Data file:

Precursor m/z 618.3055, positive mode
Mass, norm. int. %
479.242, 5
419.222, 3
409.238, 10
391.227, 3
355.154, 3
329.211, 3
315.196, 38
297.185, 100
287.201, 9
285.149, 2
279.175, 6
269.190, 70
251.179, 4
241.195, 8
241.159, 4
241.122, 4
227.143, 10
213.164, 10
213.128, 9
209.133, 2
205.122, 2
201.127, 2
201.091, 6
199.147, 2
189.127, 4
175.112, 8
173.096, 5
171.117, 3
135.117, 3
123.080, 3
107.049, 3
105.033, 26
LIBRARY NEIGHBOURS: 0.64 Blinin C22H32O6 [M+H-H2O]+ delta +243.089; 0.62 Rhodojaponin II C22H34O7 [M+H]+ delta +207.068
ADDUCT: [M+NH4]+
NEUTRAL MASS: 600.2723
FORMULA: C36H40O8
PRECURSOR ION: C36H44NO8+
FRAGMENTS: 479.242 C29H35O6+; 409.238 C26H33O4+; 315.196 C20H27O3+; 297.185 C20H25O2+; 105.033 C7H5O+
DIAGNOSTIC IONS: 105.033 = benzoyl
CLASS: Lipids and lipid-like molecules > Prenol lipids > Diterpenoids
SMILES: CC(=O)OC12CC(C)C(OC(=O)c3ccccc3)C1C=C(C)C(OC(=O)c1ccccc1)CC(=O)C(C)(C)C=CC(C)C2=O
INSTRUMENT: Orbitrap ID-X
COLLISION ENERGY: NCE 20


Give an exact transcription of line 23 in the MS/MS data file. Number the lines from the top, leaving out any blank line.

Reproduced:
205.122, 2